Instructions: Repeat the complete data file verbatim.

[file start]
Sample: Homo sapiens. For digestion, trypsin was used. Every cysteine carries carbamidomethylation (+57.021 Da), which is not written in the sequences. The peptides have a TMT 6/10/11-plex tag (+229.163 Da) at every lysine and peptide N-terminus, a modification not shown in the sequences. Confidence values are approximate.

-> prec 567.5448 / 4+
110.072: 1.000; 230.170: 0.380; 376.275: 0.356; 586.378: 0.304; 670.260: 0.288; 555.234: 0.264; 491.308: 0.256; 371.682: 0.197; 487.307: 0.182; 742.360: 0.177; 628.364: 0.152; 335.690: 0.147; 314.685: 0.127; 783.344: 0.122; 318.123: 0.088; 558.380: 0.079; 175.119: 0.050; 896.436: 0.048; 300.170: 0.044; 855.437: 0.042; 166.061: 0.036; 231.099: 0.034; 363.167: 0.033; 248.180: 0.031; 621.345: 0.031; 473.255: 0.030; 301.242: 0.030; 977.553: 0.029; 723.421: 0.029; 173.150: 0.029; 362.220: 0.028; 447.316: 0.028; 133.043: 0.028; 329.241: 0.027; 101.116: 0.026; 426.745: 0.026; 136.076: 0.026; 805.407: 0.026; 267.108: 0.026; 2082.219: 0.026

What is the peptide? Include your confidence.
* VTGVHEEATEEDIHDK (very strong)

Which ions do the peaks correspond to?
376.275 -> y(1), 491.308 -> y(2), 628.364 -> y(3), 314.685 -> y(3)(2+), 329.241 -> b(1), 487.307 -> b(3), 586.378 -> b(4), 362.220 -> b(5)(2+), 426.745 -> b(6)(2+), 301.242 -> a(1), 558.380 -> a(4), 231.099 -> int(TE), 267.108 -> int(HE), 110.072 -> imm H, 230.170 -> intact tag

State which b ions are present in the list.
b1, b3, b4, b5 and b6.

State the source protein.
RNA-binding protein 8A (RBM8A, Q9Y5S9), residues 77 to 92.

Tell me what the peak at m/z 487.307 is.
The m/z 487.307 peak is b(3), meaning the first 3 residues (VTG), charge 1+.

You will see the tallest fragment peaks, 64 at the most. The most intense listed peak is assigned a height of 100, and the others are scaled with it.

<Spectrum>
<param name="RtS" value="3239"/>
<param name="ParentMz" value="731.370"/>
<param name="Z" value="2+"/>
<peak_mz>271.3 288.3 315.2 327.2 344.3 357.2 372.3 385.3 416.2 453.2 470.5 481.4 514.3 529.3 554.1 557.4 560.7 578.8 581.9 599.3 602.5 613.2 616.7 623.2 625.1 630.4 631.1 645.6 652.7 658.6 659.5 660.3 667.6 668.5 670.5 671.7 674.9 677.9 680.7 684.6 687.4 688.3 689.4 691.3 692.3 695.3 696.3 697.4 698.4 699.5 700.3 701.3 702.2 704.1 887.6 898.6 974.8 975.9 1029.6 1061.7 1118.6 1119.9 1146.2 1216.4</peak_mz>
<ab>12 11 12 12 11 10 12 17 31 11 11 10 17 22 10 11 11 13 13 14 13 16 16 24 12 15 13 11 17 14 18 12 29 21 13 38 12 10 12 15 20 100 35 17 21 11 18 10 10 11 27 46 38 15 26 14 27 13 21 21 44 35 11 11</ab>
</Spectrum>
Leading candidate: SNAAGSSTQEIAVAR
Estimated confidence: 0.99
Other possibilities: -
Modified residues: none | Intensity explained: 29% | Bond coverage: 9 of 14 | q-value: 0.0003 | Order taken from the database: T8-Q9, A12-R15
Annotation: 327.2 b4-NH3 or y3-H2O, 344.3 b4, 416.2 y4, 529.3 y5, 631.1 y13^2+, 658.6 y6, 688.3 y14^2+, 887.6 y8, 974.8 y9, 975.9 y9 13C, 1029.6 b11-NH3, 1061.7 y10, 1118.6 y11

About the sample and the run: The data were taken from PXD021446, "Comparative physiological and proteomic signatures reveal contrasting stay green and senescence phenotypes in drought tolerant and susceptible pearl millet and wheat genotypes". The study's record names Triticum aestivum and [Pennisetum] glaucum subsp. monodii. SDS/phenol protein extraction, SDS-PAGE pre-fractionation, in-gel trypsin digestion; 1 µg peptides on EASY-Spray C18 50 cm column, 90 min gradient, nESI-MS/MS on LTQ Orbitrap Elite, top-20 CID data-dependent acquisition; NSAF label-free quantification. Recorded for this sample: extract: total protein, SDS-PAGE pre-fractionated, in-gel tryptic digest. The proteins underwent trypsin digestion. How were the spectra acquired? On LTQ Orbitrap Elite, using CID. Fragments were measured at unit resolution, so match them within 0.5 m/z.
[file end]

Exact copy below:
Sample: Homo sapiens. For digestion, trypsin was used. Every cysteine carries carbamidomethylation (+57.021 Da), which is not written in the sequences. The peptides have a TMT 6/10/11-plex tag (+229.163 Da) at every lysine and peptide N-terminus, a modification not shown in the sequences. Confidence values are approximate.

-> prec 567.5448 / 4+
110.072: 1.000; 230.170: 0.380; 376.275: 0.356; 586.378: 0.304; 670.260: 0.288; 555.234: 0.264; 491.308: 0.256; 371.682: 0.197; 487.307: 0.182; 742.360: 0.177; 628.364: 0.152; 335.690: 0.147; 314.685: 0.127; 783.344: 0.122; 318.123: 0.088; 558.380: 0.079; 175.119: 0.050; 896.436: 0.048; 300.170: 0.044; 855.437: 0.042; 166.061: 0.036; 231.099: 0.034; 363.167: 0.033; 248.180: 0.031; 621.345: 0.031; 473.255: 0.030; 301.242: 0.030; 977.553: 0.029; 723.421: 0.029; 173.150: 0.029; 362.220: 0.028; 447.316: 0.028; 133.043: 0.028; 329.241: 0.027; 101.116: 0.026; 426.745: 0.026; 136.076: 0.026; 805.407: 0.026; 267.108: 0.026; 2082.219: 0.026

What is the peptide? Include your confidence.
* VTGVHEEATEEDIHDK (very strong)

Which ions do the peaks correspond to?
376.275 -> y(1), 491.308 -> y(2), 628.364 -> y(3), 314.685 -> y(3)(2+), 329.241 -> b(1), 487.307 -> b(3), 586.378 -> b(4), 362.220 -> b(5)(2+), 426.745 -> b(6)(2+), 301.242 -> a(1), 558.380 -> a(4), 231.099 -> int(TE), 267.108 -> int(HE), 110.072 -> imm H, 230.170 -> intact tag

State which b ions are present in the list.
b1, b3, b4, b5 and b6.

State the source protein.
RNA-binding protein 8A (RBM8A, Q9Y5S9), residues 77 to 92.

Tell me what the peak at m/z 487.307 is.
The m/z 487.307 peak is b(3), meaning the first 3 residues (VTG), charge 1+.

You will see the tallest fragment peaks, 64 at the most. The most intense listed peak is assigned a height of 100, and the others are scaled with it.

<Spectrum>
<param name="RtS" value="3239"/>
<param name="ParentMz" value="731.370"/>
<param name="Z" value="2+"/>
<peak_mz>271.3 288.3 315.2 327.2 344.3 357.2 372.3 385.3 416.2 453.2 470.5 481.4 514.3 529.3 554.1 557.4 560.7 578.8 581.9 599.3 602.5 613.2 616.7 623.2 625.1 630.4 631.1 645.6 652.7 658.6 659.5 660.3 667.6 668.5 670.5 671.7 674.9 677.9 680.7 684.6 687.4 688.3 689.4 691.3 692.3 695.3 696.3 697.4 698.4 699.5 700.3 701.3 702.2 704.1 887.6 898.6 974.8 975.9 1029.6 1061.7 1118.6 1119.9 1146.2 1216.4</peak_mz>
<ab>12 11 12 12 11 10 12 17 31 11 11 10 17 22 10 11 11 13 13 14 13 16 16 24 12 15 13 11 17 14 18 12 29 21 13 38 12 10 12 15 20 100 35 17 21 11 18 10 10 11 27 46 38 15 26 14 27 13 21 21 44 35 11 11</ab>
</Spectrum>
Leading candidate: SNAAGSSTQEIAVAR
Estimated confidence: 0.99
Other possibilities: -
Modified residues: none | Intensity explained: 29% | Bond coverage: 9 of 14 | q-value: 0.0003 | Order taken from the database: T8-Q9, A12-R15
Annotation: 327.2 b4-NH3 or y3-H2O, 344.3 b4, 416.2 y4, 529.3 y5, 631.1 y13^2+, 658.6 y6, 688.3 y14^2+, 887.6 y8, 974.8 y9, 975.9 y9 13C, 1029.6 b11-NH3, 1061.7 y10, 1118.6 y11

About the sample and the run: The data were taken from PXD021446, "Comparative physiological and proteomic signatures reveal contrasting stay green and senescence phenotypes in drought tolerant and susceptible pearl millet and wheat genotypes". The study's record names Triticum aestivum and [Pennisetum] glaucum subsp. monodii. SDS/phenol protein extraction, SDS-PAGE pre-fractionation, in-gel trypsin digestion; 1 µg peptides on EASY-Spray C18 50 cm column, 90 min gradient, nESI-MS/MS on LTQ Orbitrap Elite, top-20 CID data-dependent acquisition; NSAF label-free quantification. Recorded for this sample: extract: total protein, SDS-PAGE pre-fractionated, in-gel tryptic digest. The proteins underwent trypsin digestion. How were the spectra acquired? On LTQ Orbitrap Elite, using CID. Fragments were measured at unit resolution, so match them within 0.5 m/z.